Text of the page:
Cedar Avenue land issue back on Kelowna’s drawing board

The divisive issue of what to do with city-owned property on the south Pandosy waterfront is going back before the public.

The issue of what to do with seven city-owned waterfront properties in south Pandosy, an issue which ignited a firestorm of public protest three years ago, has resurfaced.

But this time, the city says it plans to sit down with stakeholders from the community to try and figure out what to do with the lands that became collectively known as “Cedar Avenue” after one of the roads nearby.

While the original plan called for some of the property in question to be developed and other parts to be used as waterfront parkland, opponents mobilized protestors and convinced the council of the day to defeat a proposed rezoning and stop the project because it was not all to be park.

So the city now plans what it is calling an “engagement process,” which was approved by city council Monday afternoon.

City Hall says it will work with community to craft a new plan for properties, located on the waterfront along Abbott Street, between Cedar Avenue and Newsom Avenue. The redevelopment of the seven properties is listed as one of council’s priorities for 2014.

“We understand there were concerns with the last version of the site plan and we are ready to take another look,” said Mayor Walter Gray. “A lot has changed since the project was last before the community in 2011.”

Shortly after being elected in 2012, Gray said the Cedar Avenue issue was one he would like to see resolved by his new council in its first term. And, based on the aggressive timeframe set by city staff, that may very well happen.

The plan is to start working on the public engagement process as early as next week, pick 25 to 30 members of the public and stakeholders to participate in a charrette in late February and report back with a proposal to council for approval by April. Implementation would be complete by October.

As part of the framework going into the engagement process, council endorsed a set of eight project parameters, or guidelines, for the redevelopment. They include:

• Accommodating the Kelowna Paddle Centre within redevelopment scenarios, including up to 5,000 square feet of space. The city approved use of part of the site by The Kelowna Outrigger Club’s paddle centre last year.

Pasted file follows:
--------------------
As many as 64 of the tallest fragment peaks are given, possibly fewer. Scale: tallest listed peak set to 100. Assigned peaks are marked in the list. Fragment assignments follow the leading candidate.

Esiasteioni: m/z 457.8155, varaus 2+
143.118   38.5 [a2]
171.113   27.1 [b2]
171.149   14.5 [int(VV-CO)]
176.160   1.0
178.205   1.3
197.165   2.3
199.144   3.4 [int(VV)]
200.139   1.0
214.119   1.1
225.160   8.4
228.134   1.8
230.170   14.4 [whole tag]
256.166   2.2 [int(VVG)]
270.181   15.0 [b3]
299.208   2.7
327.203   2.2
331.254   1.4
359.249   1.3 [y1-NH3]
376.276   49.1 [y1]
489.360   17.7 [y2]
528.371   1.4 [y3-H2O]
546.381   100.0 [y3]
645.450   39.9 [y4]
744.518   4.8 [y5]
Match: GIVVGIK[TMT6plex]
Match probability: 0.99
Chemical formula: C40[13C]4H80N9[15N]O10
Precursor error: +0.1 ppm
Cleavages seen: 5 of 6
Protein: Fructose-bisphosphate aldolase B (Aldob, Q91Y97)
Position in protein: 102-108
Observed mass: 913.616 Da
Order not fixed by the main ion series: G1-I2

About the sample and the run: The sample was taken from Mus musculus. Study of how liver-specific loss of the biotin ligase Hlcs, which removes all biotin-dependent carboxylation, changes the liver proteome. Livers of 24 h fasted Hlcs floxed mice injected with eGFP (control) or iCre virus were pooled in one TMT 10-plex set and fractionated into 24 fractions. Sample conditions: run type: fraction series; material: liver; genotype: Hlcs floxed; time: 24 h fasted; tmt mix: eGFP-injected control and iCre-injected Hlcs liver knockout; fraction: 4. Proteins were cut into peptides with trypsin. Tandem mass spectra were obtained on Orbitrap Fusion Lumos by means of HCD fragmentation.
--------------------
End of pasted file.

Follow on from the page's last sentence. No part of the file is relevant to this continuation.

Financial viability—Complete the development with no additional tax impact and consider development options which result in a financial return to the city for further reinvestment opportunities in the community.

Incorporate a park and waterfront walkway as an integral parts of the site.

Incorporate park and pedestrian connections to current and anticipated developments.

Design the site and buildings to meet bylaw requirements for parking in future zoning.

Respect required riparian setbacks.

Complete public engagement and any required rezoning by the fall of 2014.

“The engagement process will kick off next week, including a two-day charrette or urban design workshop at the end of February,” said Graham Hood, strategic land development manager.

“We recognize that we need broad community involvement, so we’ll round out the process with our online engagement tool, an open house and public review sessions at the end of each charrette day.”

Members of council welcomed the move to bring the issue back, including Coun. Luke Stack, who was the only member of council present at Monday’s meeting who served on the previous council that killed the 2011 rezoning. (Fellow councillors Andre Blaneil and Robert Hobson were not present as Blanleil was absent and Hobson has a conflict of interest and cannot be part of the decision making on this issue.)

“I’m pleased to see this moving forward,” said Stack. “Hopefully we can come up with a plan that the whole community can get behind.”

When the issue was last before council, it divided the public. Some in the community wanted it all to be a park, while others agreed with the city that part should be developed to provide the city with money to create the park.

Rallies were held by opponents, letters protesting the city’s plan were published in local newspapers and opponents spoke out on radio talk shows.

The council of the day, already seen by some as indecisive, was blasted by both sides for its response to the issue. A reminder of council’s action was even resurrected during the 2012 municipal election by opponents of incumbents running for re-election.





Kelowna Capital News